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Cross-cultural comparisons of child-reported emotional and physical abuse: rates, risk factors and psychosocial symptoms
Department of Psychology, University of Latvia, Riga, Latvia.
Department of Psychology, University of Latvia, Riga, Latvia.
Medical Faculty, St. Cyril and Methodius University, Skopje, Macedonia.
Medical Faculty, St. Cyril and Methodius University, Skopje, Macedonia.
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2004 (English)In: Child Abuse & Neglect, ISSN 1873-7757, Vol. 28, no 1, p. 113-127Article in journal (Refereed) Published
Abstract [en]

OBJECTIVES:

This study was designed to assess the incidence of child emotional and physical abuse, associated risk factors and psychosocial symptoms in a cross-cultural comparison between post-communist bloc countries. Method: One-thousand one-hundred forty-five children ages 10-14 from Latvia (N = 297), Lithuania ( N = 300), Macedonia (N = 302), and Moldova (N = 246) participated in the study. They completed questionnaires assessing their experience of emotional or physical abuse, and provided information about family risk-factors and psychosocial symptoms, including PTSD-related symptoms.

RESULTS:

Incidence rates of maltreatment differed by country, as did levels of reported psychosocial symptoms. Incidence of emotional and physical abuse differed by region, with higher levels of abuse reported in the rural regions. In all four countries, a similar association between emotional/physical abuse and psychosocial symptoms was found, with the uniformly largest correlation between emotional abuse and anger. When examining the combined scores of emotional and physcial abuse, even higher correlation's were found, particularly in relation to anger and depression. In all four countries, parental overuse of alcohol was associated with emotional and/or physical abuse.

CONCLUSIONS:

Findings show differences by country in child-reported levels of emotional and physical abuse, but similar patterns of correlation with psychosocial symptoms and the risk factors of parental alcohol overuse and living in a rural area.

Place, publisher, year, edition, pages
Elsevier, 2004. Vol. 28, no 1, p. 113-127
National Category
Psychology
Research subject
Psychology
Identifiers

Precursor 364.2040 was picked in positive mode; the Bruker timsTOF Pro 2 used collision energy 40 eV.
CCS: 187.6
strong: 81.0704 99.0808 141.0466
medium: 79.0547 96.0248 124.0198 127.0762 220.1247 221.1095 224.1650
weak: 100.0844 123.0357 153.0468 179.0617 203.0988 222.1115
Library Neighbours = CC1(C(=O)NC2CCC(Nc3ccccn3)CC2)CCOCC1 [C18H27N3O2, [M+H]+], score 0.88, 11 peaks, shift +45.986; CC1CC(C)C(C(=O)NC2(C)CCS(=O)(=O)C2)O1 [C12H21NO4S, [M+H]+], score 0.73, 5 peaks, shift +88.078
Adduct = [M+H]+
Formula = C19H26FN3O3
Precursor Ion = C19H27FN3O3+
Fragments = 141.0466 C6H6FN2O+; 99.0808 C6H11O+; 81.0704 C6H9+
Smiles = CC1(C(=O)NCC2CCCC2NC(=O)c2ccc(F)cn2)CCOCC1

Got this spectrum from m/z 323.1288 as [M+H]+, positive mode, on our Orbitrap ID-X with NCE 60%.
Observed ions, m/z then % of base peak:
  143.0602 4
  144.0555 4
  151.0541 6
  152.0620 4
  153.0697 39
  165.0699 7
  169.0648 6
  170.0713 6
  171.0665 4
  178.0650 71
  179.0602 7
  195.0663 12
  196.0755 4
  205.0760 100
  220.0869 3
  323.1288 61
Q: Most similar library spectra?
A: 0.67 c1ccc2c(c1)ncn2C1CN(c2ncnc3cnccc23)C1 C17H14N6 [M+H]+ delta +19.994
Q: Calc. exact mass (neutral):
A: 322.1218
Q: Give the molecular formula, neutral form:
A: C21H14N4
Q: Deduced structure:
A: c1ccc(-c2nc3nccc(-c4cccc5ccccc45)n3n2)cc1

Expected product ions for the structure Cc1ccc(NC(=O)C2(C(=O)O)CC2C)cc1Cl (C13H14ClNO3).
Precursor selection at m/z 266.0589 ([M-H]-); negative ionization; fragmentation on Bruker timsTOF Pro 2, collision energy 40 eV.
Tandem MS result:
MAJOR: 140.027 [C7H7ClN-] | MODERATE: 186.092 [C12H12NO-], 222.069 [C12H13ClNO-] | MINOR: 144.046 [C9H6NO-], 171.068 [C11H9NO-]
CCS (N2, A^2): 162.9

URN: urn:nbn:se:oru:diva-2908DOI: 10.1016/j.chiabu.2003.06.004ISI: 000188934000009PubMedID: 15019442Scopus ID: 2-s2.0-084232965OAI: oai:DiVA.org:oru-2908DiVA, id: diva2:135486
Available from: 2008-02-18 Created: 2008-02-18 Last updated: 2018-02-12Bibliographically approved
In thesis
1. Harsh or inept parenting, youth characteristics and later adjustment
Open this publication in new window or tab >>Harsh or inept parenting, youth characteristics and later adjustment
2008 (English)Doctoral thesis, comprehensive summary (Other academic)
Abstract [en]

Despite most parents’ good intentions to provide a warm, supportive environment in which the child can grow and develop socially appropriate behavior, they might occasionally act toward their child in a negative or even harsh way. Some do this more consistently than others. This dissertation examined the relationships between harsh or inept parenting and children’s characteristics in predicting various adjustment problems. The first aim of the dissertation was to examine if experienced harsh parental behavior is associated with adjustment problems for children from different cultures in a similar way. Study I showed that the effects of harsh parenting were very similar for children from different countries, but the magnitude of these effects differed. The second aim was to examine how parents and youths respond to each other over time. Studies II and III showed that youth characteristics influenced harsh or inept parenting and, to a lesser extent, parents’ behaviors could affect youth characteristics or behavior problems. The third aim of this dissertation concerns the role of child or youth characteristics in the link between harsh parenting and adjustment problems. Findings from Study II suggested that, youth characteristics might be responsible for both harsh parenting and problematic peer relationships, thus explaining the link between them. Studies IV and V showed that children’s early unmanageability increased the risk of having more adjustment problems later in life only for some children. The fourth aim was to examine how the early characteristics of children who experience physical punishment in the context of parenting behaviors that communicate negative emotions affect later adjustment. The findings from Studies IV and V suggest that only for some children, those who experience certain combinations of harsh parental behavior, is early unmanageability a risk factor for social adjustment problems. Overall, the studies in this dissertation provide insights into the roles of harsh or inept parenting and youth characteristics in the development of various adjustment problems. Even though parents’ negative behaviors may affect youth social adjustment, youth characteristics and behaviors can strongly contribute to their own adjustment and to harsh or inept parenting.

Place, publisher, year, edition, pages
Örebro: Örebro universitet, 2008. p. 89
Series
Örebro Studies in Psychology, ISSN 1651-1328 ; 13
Keywords
adolescent adjustment, harsh parenting, inept parenting, reciprocal interactions, youth characteristics, early unmanageability
National Category
Psychology
Research subject
Psychology
Identifiers
urn:nbn:se:oru:diva-1796 (URN)978-91-7668-587-7 (ISBN)
Public defence
2008-03-14, Hörsal 2, Långhuset, Örebro universitet, Fakultetsgatan 1, Örebro, 13:00
Opponent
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Available from: 2008-02-18 Created: 2008-02-18 Last updated: 2017-10-18Bibliographically approved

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